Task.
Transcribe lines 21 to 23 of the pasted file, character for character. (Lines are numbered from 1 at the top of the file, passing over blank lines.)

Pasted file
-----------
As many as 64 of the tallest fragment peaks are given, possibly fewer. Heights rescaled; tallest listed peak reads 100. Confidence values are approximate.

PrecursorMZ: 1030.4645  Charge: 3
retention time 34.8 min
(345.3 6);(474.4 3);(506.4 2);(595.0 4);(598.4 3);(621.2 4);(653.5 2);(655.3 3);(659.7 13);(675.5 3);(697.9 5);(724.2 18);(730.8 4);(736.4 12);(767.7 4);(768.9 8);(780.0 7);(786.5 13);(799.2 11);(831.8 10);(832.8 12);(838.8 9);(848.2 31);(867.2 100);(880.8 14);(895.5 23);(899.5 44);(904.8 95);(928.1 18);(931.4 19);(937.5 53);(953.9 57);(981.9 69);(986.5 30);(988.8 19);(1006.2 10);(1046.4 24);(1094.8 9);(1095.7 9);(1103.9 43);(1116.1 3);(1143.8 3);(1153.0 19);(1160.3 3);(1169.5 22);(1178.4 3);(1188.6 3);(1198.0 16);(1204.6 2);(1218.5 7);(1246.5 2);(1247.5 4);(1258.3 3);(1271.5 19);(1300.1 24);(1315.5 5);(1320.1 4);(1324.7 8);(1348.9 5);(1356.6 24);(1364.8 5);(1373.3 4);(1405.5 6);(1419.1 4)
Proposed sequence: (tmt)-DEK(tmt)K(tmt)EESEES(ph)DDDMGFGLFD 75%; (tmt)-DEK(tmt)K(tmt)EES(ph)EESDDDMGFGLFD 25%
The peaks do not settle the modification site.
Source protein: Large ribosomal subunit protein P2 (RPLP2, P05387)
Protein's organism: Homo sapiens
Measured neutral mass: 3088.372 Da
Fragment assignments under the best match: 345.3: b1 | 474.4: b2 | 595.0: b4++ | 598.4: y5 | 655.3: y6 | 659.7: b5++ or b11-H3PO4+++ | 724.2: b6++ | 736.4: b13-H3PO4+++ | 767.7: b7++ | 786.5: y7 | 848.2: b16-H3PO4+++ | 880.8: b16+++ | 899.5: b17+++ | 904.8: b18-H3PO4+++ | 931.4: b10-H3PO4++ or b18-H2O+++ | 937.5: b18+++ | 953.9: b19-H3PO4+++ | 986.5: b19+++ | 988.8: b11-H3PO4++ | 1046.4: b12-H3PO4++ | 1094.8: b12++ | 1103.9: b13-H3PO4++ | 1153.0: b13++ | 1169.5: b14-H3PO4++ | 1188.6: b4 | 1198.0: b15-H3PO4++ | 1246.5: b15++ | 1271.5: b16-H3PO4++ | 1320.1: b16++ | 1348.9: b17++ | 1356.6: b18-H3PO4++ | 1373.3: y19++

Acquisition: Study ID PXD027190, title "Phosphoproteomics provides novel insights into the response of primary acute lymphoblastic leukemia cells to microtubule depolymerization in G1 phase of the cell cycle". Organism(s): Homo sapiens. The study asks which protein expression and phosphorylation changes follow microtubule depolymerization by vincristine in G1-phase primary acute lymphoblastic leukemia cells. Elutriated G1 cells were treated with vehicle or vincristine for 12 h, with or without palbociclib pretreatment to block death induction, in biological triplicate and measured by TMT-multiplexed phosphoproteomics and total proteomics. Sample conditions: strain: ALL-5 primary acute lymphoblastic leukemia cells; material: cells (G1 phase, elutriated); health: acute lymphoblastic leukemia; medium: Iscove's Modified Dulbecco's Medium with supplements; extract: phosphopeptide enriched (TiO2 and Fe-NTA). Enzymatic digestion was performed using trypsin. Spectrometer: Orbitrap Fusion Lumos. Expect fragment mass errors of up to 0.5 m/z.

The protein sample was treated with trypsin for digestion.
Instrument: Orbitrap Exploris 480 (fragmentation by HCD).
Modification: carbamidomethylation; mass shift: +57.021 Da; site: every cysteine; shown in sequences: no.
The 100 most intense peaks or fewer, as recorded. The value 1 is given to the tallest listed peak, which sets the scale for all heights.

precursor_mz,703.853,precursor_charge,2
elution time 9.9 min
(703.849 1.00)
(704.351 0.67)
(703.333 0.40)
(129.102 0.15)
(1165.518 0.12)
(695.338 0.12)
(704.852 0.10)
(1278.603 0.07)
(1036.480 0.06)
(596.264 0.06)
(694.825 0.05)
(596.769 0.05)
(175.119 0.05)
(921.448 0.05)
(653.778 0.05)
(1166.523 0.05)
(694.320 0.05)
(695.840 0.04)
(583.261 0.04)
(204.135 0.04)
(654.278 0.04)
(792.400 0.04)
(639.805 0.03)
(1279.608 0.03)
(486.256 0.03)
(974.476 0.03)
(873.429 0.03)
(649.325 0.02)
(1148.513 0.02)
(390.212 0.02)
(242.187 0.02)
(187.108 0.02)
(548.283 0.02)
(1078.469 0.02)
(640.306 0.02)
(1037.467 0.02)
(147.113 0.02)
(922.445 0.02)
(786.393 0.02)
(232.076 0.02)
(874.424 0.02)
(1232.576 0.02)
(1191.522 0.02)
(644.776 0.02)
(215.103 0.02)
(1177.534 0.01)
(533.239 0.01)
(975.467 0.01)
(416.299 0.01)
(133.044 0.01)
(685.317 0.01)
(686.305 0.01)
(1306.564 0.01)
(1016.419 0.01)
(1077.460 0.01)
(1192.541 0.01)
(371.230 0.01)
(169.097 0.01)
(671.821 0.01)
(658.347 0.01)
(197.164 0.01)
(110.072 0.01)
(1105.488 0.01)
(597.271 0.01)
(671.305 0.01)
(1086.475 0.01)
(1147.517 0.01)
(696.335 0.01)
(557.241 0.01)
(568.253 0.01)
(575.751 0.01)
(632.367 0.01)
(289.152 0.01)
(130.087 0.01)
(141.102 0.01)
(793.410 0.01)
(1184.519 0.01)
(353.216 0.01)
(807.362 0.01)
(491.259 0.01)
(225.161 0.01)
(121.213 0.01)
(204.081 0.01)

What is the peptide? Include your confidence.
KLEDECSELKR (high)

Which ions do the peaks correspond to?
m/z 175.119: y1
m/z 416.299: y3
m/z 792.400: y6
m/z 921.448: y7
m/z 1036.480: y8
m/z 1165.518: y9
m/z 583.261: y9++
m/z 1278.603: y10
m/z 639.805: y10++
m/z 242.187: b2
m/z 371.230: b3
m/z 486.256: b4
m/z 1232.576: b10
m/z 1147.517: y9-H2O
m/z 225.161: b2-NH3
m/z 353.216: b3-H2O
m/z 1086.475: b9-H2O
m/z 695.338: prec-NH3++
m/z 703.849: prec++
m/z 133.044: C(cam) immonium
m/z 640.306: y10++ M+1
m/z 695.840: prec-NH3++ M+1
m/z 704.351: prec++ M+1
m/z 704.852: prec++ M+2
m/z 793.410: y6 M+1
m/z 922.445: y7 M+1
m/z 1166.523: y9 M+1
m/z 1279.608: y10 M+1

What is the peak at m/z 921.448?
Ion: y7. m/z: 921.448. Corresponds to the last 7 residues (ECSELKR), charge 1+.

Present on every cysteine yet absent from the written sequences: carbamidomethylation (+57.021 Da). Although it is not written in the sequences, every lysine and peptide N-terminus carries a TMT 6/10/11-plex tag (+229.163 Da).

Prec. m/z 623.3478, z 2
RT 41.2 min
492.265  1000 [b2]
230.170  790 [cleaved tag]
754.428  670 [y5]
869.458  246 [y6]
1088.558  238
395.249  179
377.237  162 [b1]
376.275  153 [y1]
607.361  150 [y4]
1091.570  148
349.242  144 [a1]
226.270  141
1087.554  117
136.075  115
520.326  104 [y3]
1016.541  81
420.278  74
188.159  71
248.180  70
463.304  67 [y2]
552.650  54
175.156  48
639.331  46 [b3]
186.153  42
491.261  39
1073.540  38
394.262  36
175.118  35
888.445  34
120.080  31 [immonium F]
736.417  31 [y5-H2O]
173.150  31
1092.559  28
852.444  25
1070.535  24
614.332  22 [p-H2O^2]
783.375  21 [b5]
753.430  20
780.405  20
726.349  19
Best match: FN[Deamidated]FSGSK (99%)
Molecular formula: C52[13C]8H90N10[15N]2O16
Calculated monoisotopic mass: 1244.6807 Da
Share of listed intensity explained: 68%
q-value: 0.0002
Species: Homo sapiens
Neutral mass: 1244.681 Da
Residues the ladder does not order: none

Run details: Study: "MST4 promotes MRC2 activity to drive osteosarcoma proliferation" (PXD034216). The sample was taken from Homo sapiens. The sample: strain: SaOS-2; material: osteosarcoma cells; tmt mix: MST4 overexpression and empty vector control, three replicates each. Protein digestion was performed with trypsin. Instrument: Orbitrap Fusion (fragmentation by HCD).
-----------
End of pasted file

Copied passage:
(129.102 0.15)
(1165.518 0.12)
(695.338 0.12)